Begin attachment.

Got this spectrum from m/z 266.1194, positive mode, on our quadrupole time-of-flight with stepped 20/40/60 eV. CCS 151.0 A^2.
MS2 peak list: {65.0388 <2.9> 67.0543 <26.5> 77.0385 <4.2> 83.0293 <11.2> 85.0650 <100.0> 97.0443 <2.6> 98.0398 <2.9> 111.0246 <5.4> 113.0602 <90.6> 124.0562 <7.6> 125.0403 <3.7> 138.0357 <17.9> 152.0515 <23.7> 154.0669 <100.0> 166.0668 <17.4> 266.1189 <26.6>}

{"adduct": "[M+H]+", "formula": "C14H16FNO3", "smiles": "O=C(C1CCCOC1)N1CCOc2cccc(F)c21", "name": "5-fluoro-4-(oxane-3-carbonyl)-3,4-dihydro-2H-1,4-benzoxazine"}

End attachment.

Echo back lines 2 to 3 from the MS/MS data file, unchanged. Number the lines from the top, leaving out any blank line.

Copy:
MS2 peak list: {65.0388 <2.9> 67.0543 <26.5> 77.0385 <4.2> 83.0293 <11.2> 85.0650 <100.0> 97.0443 <2.6> 98.0398 <2.9> 111.0246 <5.4> 113.0602 <90.6> 124.0562 <7.6> 125.0403 <3.7> 138.0357 <17.9> 152.0515 <23.7> 154.0669 <100.0> 166.0668 <17.4> 266.1189 <26.6>}

{"adduct": "[M+H]+", "formula": "C14H16FNO3", "smiles": "O=C(C1CCCOC1)N1CCOc2cccc(F)c21", "name": "5-fluoro-4-(oxane-3-carbonyl)-3,4-dihydro-2H-1,4-benzoxazine"}